Dutch Van Der Linde is one of Red Dead Redemption 2’s most interesting characters. These are the most interesting things you might not know about him.
It’s hard to argue that Dutch Van Der Linde doesn’t play a big part in the first Red Dead Redemption. But in Red Dead Redemption 2, the character has an even bigger role. He has his own story arc, which is full of ups and downs. Since the charismatic gang boss is on screen more, it makes sense that you learn a lot more about him.
Some pieces of information are shown clearly in cutscenes, while others are shown in a more hidden way. For example, if you keep your ears and eyes open while going around your camp, you can learn a lot of little things about the character. These are some of the most interesting things about the boss that you might notice.
His Dad Died In The Civil War
Dutch doesn’t talk all that much about his family or his life. Still, when the man talks, there are a few bits of information that get through. He says something about his father as an example. He says that his father died fighting for the North during the Civil War.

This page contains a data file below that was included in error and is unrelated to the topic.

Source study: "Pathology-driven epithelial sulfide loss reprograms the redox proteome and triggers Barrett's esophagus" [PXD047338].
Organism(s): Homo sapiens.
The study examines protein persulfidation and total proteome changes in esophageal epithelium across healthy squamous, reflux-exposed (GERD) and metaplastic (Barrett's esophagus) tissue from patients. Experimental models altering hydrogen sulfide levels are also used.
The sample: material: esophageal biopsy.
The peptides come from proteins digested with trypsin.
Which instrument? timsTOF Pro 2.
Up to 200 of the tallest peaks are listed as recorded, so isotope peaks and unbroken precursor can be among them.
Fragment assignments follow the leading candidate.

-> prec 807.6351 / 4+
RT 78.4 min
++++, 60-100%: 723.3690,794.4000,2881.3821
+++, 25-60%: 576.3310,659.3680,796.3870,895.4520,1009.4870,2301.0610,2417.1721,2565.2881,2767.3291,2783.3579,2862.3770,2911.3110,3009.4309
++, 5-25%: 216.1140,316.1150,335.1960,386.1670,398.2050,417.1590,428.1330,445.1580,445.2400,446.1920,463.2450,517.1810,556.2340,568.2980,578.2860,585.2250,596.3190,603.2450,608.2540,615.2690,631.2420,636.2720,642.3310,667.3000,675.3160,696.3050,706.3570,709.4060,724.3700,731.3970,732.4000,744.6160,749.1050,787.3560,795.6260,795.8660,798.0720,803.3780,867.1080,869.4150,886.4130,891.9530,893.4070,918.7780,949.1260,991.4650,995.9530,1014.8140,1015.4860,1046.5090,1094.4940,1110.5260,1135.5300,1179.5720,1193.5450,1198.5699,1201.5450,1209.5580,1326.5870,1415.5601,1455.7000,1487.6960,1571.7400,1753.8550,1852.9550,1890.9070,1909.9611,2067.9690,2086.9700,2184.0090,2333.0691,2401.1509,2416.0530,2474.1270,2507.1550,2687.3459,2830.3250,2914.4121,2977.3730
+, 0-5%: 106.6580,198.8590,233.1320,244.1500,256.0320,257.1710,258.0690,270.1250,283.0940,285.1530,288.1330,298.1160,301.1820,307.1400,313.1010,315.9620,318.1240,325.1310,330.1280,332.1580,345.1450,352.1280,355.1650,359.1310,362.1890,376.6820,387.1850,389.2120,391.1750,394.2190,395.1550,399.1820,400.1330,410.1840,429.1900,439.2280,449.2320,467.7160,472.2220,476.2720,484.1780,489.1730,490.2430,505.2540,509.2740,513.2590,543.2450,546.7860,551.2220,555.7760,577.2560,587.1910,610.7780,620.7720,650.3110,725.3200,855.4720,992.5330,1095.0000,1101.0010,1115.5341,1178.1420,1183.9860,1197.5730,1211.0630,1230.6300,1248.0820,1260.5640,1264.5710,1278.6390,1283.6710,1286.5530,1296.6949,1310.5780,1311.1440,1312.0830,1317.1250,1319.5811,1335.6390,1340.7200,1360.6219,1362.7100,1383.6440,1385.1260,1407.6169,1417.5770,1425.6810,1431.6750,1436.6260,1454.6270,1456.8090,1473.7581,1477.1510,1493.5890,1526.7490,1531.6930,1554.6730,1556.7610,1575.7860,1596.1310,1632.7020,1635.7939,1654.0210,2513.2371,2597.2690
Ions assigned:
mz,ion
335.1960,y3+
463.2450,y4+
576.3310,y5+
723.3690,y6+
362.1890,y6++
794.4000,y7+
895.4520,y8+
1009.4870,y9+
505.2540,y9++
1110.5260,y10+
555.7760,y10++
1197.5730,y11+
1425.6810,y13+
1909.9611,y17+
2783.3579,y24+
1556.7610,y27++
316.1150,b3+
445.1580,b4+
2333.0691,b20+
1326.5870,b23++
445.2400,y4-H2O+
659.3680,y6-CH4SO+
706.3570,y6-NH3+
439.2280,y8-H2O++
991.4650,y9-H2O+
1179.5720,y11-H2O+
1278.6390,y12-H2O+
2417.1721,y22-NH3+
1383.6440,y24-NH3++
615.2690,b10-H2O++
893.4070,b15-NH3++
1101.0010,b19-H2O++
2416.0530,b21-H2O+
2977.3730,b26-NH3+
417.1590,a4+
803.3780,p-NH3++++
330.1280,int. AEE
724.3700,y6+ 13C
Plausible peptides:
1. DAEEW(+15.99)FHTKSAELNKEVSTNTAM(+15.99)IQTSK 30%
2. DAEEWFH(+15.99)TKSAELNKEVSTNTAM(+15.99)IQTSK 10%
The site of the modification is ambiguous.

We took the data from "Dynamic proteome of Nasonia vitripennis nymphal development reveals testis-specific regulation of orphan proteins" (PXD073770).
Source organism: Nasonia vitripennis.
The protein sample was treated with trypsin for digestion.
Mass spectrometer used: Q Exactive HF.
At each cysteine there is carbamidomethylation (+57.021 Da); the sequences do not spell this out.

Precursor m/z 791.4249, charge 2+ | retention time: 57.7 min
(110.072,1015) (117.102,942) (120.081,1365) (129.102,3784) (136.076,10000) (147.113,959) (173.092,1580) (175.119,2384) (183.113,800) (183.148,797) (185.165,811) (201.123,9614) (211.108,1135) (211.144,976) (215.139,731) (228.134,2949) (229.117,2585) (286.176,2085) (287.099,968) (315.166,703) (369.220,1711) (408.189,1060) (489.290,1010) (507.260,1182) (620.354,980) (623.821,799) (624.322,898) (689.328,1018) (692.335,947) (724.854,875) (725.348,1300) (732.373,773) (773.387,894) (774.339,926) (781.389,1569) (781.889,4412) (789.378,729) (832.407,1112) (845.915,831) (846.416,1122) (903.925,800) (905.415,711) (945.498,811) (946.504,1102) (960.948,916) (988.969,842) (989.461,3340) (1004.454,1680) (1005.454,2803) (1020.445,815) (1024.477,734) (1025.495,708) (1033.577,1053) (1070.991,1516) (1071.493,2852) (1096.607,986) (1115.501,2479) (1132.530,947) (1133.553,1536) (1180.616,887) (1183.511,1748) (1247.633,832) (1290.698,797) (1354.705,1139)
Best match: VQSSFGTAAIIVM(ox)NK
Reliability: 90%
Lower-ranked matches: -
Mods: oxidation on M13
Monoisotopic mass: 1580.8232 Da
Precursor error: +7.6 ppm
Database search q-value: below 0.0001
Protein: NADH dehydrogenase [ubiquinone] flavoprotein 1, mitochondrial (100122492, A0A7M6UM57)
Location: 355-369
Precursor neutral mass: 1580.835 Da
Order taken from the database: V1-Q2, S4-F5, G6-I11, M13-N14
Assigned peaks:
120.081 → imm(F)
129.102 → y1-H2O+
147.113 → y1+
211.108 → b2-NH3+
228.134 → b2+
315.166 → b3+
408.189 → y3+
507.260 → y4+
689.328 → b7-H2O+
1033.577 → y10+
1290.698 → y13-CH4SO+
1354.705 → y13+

Dutch says it happened in a field in Pennsylvania, to be more exact. This means that Dutch’s father probably died in the Battle of Gettysburg. So, Dutch would have been younger than 10 when his father died.
He Has A Personalized Sheath For His Knife
The Van Der Linde Gang has to carry strong weapons with them almost all the time because of how they live. Most of the time, they carry handguns, but they also carry knives for close fights and hunts.
If you look closely at the sheath where Dutch keeps his blade, you’ll see that it’s not just a normal one you can buy at a store. He had the thing made by himself. It even has his name stitched into it. So no one else in the group could ever think it was theirs.
Not All Of His Speeches Are Off The Cuff
Throughout the game, Dutch gives a lot of great talks, usually to get his gang members to work harder or agree with him. It works most of the time because they are always inspiring talks. And he seems to come up with strong words on the spot.
But a note he put in the trees near the Horseshoe Overlook camp shows that some of them are planned. This is because the letter has a speech written on it that he gives later in the game. Even though he improvises a bit, it’s not exactly the same, but the note has the same general framework and main points.
Dutch Loves The Work Of Evelyn Miller
You might notice that Dutch spends a lot of time at camp reading. It looks like Evelyn Miller is his favorite author. Dutch talks several times about the artist and his work. Even though Lenny doesn’t like Miller’s books as much as he does, the dynamic leader gets into an argument with him about them.